Topic: Energy Stocks

Energy giant fuels confidence with increased oil sands production, higher dividend

At a time of economic uncertainty and lower oil prices, investors choosing energy stocks typically find more security with big integrated producers.

This Canadian giant has strong refining and marketing operations in addition to its oil and gas exploration and production. It is increasing its output in Alberta’s oil sands, and developing another oil sands project due to begin production in 2022. The company’s focus on Canada adds risk, largely due to a lack of new pipeline capacity. At the same time, this stock continues to reward shareholders with share buybacks and a dividend raised for the 23rd consecutive year.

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IMPERIAL OIL LTD. (Toronto symbol IMO; is Canada’s third-largest publicly traded oil company, after Suncor (No. 1) and Canadian Natural Resources. U.S.-based ExxonMobil (New York symbol XOM) owns 69.6% of Imperial.

About 60% of the company’s production comes from its Alberta oil sands operations; they include its 25% stake in the Syncrude project. Suncor now owns 58.74% of Syncrude, but Imperial continues to manage the operation. The two companies are looking at various ways to further cut Syncrude’s costs and improve efficiency.

Another oil sands property is the Kearl project in Northern Alberta. Imperial owns 71% of Kearl, while ExxonMobil holds the remaining 29%. Kearl was one of two projects to receive the bulk of Imperial’s increased spending on exploration and upgrades this year (see below).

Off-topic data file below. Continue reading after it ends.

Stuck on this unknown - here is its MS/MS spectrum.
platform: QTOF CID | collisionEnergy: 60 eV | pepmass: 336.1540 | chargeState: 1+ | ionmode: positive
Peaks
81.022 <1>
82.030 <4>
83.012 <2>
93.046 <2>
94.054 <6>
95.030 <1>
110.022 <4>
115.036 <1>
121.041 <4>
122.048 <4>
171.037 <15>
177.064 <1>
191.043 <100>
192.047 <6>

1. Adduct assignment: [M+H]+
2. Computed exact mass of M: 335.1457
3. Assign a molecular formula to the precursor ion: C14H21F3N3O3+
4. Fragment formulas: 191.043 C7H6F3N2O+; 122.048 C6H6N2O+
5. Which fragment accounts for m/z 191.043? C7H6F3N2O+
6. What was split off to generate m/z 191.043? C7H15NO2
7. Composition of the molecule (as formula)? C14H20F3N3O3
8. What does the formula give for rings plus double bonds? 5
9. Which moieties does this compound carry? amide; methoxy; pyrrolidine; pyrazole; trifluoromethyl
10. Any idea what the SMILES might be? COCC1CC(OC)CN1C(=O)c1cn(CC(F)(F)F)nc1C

Imperial also has conventional oil and natural gas operations in the West and holds stakes in projects off the coast of Atlantic Canada.

At the end of 2017, the company’s reserves totalled 1.57 billion barrels (60% bitumen, 30% synthetic oil, 7% natural gas, and 3% crude oil and other liquids). Based on current production, those reserves would last roughly 14.5 years.

Imperial’s other operations include three refineries (one in Alberta, and two in Ontario), and a petrochemical plant in Sarnia, Ontario. The company also supplies gasoline to over 1,800 Esso and Mobil stations in Canada.

Due to lower oil prices, Imperial Oil’s revenue fell 26.2% from $36.2 billion in 2014 to $26.8 billion in 2015, and fell a further 6.4% to $25.05 billion in 2016. Oil prices moved higher in 2017, which is why Imperial’s revenue gained 16.3% to $29.1 billion.

In 2015, the company’s earnings dropped 70.3%, from $4.45 a share (or $3.8 billion) in 2014 to $1.32 a share (or $1.1 billion). However, they jumped 93.2% to $2.55 a share (or $2.2 billion) in 2016. That’s because Imperial sold its 500 company-owned gas stations to independent operators for a $1.7 billion gain. In 2017, writedowns of two projects cut earnings by 77.3%, to $0.58 a share (or $490 million).

Cash flow per share fell from $6.32 in 2014 to $3.50 in 2015, and to $2.04 in 2016. But it rebounded to $3.48 in 2017.

Energy stocks: Company achieves big production upgrade at oil sands project